λ000 ∈Peuou(n),t rows will be positioned in the same order as in Yλ0. (3) Last, if the number of even parts is greater than the number of odd parts in a partition λ∈Ou(n) and let the difference beu. Similarly, we see that urows inYλ00 remain left after adjoining the rows of Yλ0 andYλ00 and hereu rows will be inserted intoYλ0 so that the resulting Yλ000 withλ000∈Peuou(n) does not violate the structure of the Young diagram.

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### Extension of Andrews’ identity

The remaining two cases are:

(2) If number of odd parts is greater than the number of even parts in a partition λ∈Ou(n) and let the difference bet. Then a similar argument shows that thet rows in Yλ0 remain left after adjoining of rows of Yλ0 andYλ00. Therefore, in the resultingYλ000 with

λ000 ∈Peuou(n),t rows will be positioned in the same order as in Yλ0.

(3) Last, if the number of even parts is greater than the number of odd parts in a partition λ∈Ou(n) and let the difference beu. Similarly, we see that urows inYλ00 remain left after adjoining the rows of Yλ0 andYλ00 and hereu rows will be inserted intoYλ0 so that the resulting Yλ000 withλ000∈Peuou(n) does not violate the structure of the Young diagram.

### Extension of Andrews’ identity

The remaining two cases are:

(2) If number of odd parts is greater than the number of even parts in a partition λ∈Ou(n) and let the difference bet. Then a similar argument shows that thet rows in Yλ0 remain left after adjoining of rows of Yλ0 andYλ00. Therefore, in the resultingYλ000 with

λ000 ∈Peuou(n),t rows will be positioned in the same order as in Yλ0. (3) Last, if the number of even parts is greater than the number of odd parts in a partition λ∈Ou(n) and let the difference beu.

Similarly, we see that urows inYλ00 remain left after adjoining the rows of Yλ0 andYλ00 and hereu rows will be inserted intoYλ0 so that the resulting Yλ000 withλ000 ∈Peuou(n) does not violate the structure of the Young diagram.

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### Extension of Andrews’ identity

For example, givenYλwith the partition λ= (5,4,3,2,1,1)∈Ou(16):

Step 1: SeparatingYλ into the odd and even parts; i.e., into Yλ0 with λ0 = (5,3,1,1) andYλ00 withλ00 = (4,2) yields;

### Extension of Andrews’ identity

For example, givenYλwith the partition λ= (5,4,3,2,1,1)∈Ou(16):

Step 1: SeparatingYλ into the odd and even parts; i.e., into Yλ0 with λ0 = (5,3,1,1) andYλ00 withλ00 = (4,2) yields;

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### Extension of Andrews’ identity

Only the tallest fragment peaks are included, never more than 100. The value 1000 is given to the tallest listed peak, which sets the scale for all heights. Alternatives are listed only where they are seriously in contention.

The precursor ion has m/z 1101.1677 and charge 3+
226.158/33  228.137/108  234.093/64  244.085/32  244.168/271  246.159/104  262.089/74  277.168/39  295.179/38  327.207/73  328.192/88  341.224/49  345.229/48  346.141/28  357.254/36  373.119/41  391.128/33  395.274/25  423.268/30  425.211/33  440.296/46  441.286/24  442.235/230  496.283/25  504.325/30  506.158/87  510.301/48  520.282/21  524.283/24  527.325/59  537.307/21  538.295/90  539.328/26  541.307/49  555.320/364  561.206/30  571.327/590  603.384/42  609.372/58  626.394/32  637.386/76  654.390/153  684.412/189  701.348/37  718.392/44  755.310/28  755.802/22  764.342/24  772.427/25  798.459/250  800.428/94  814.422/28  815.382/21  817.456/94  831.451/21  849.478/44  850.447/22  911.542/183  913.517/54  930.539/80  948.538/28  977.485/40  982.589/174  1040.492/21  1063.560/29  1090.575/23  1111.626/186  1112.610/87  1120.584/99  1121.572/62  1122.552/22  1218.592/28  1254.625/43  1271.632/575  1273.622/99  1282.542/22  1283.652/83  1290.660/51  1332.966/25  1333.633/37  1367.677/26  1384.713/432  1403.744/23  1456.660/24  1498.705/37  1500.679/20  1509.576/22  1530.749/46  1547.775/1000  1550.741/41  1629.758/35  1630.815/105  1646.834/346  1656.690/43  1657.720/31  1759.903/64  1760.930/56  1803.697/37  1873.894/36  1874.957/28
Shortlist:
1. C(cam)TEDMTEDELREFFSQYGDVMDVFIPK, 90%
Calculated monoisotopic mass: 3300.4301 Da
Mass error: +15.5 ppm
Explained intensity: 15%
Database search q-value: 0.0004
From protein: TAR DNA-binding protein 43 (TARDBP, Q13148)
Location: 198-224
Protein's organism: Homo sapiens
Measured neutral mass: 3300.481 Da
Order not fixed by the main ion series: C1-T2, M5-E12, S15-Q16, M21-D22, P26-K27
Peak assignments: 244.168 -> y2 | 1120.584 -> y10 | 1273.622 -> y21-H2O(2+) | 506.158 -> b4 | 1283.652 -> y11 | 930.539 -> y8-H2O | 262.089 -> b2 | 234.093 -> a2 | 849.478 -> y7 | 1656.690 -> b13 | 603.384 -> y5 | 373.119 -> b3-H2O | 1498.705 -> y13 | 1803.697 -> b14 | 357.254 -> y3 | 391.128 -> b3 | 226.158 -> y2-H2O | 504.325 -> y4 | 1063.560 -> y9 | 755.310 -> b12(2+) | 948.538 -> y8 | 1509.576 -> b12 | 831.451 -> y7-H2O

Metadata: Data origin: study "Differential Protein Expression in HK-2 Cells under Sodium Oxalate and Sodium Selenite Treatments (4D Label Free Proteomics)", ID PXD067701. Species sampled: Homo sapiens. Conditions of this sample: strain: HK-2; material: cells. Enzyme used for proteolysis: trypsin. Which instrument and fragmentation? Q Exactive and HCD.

For example, givenYλwith the partition λ= (5,4,3,2,1,1)∈Ou(16):

Step 1: SeparatingYλ into the odd and even parts; i.e., into Yλ0 with λ0 = (5,3,1,1) andYλ00 withλ00 = (4,2) yields;

### Extension of Andrews’ identity

For example, givenYλwith the partition λ= (5,4,3,2,1,1)∈Ou(16):

Step 1: SeparatingYλ into the odd and even parts; i.e., into Yλ0 with λ0 = (5,3,1,1) andYλ00 withλ00 = (4,2) yields;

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### Extension of Andrews’ identity

Step 2: Adjoining the rows ofYλ0 andYλ00 givesYλ000 with the partition λ000 = (9,5,1,1)∈Peuou(16);

### Extension of Andrews’ identity

Step 2: Adjoining the rows ofYλ0 andYλ00 givesYλ000 with the partition λ000 = (9,5,1,1)∈Peuou(16);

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### Extension of Andrews’ identity

(1) All odd parts of µare distinct; i.e., there arei distinct odd values withµoi < µoi−1<· · ·< µo1. For allj (1≤j ≤i), we extract 2j−1 boxes from thejth row ofYµ0 and attach 2j−1 boxes toYµ0 without violating the structure of the Young diagram Yµ0. Explicitly, we break an odd part µot of the partitionµ0 into

ot−(2v−1),2v−1) where the part µot corresponds to the number of boxes in thevth row ofYµ0. The Young diagramYµ000 obtained from Yµ0 by the above construction and adjoiningYµ00 with it to get the unique resulting Young diagram, sayYπ with π∈Ou(n).

### Extension of Andrews’ identity

(1) All odd parts of µare distinct; i.e., there arei distinct odd values withµoi < µoi−1<· · ·< µo1. For allj (1≤j ≤i), we extract 2j−1 boxes from thejth row ofYµ0 and attach 2j−1 boxes toYµ0 without violating the structure of the Young diagram Yµ0. Explicitly, we break an odd part µot of the partitionµ0 into

ot−(2v−1),2v−1) where the partµot corresponds to the number of boxes in thevth row ofYµ0. The Young diagramYµ000 obtained from Yµ0 by the above construction and adjoiningYµ00 with it to get the unique resulting Young diagram, sayYπ with π∈Ou(n).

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### Extension of Andrews’ identity

(1) All odd parts of µare distinct; i.e., there arei distinct odd values withµoi < µoi−1<· · ·< µo1. For all j (1≤j ≤i), we extract 2j−1 boxes from thejth row ofYµ0 and attach 2j−1 boxes toYµ0 without violating the structure of the Young diagram Yµ0. Explicitly, we break an odd part µot of the partitionµ0 into

ot−(2v−1),2v−1) where the partµot corresponds to the number of boxes in thevth row ofYµ0. The Young diagramYµ000 obtained from Yµ0 by the above construction and adjoiningYµ00 with it to get the unique resulting Young diagram, sayYπ with π∈Ou(n).

### Extension of Andrews’ identity

For example,Yµ withµ= (9,7,4,2)∈Peuou(22) breaks intoYµ0 with µ0= (9,7) andYµ00 withµ00= (4,2);

Step 1:

= +

Step 2: Following the above construction,Yµ0 resultsYµ000 with µ000= (1,3,6,6);

=

Step 3: Then the resulting diagramYπ with

π= (6,6,4,3,2,1)∈Ou(22) is the unique pre-image of µ;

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### Extension of Andrews’ identity

For example,Yµ withµ= (9,7,4,2)∈Peuou(22) breaks intoYµ0 with µ0= (9,7) andYµ00 withµ00= (4,2);

Step 1:

= +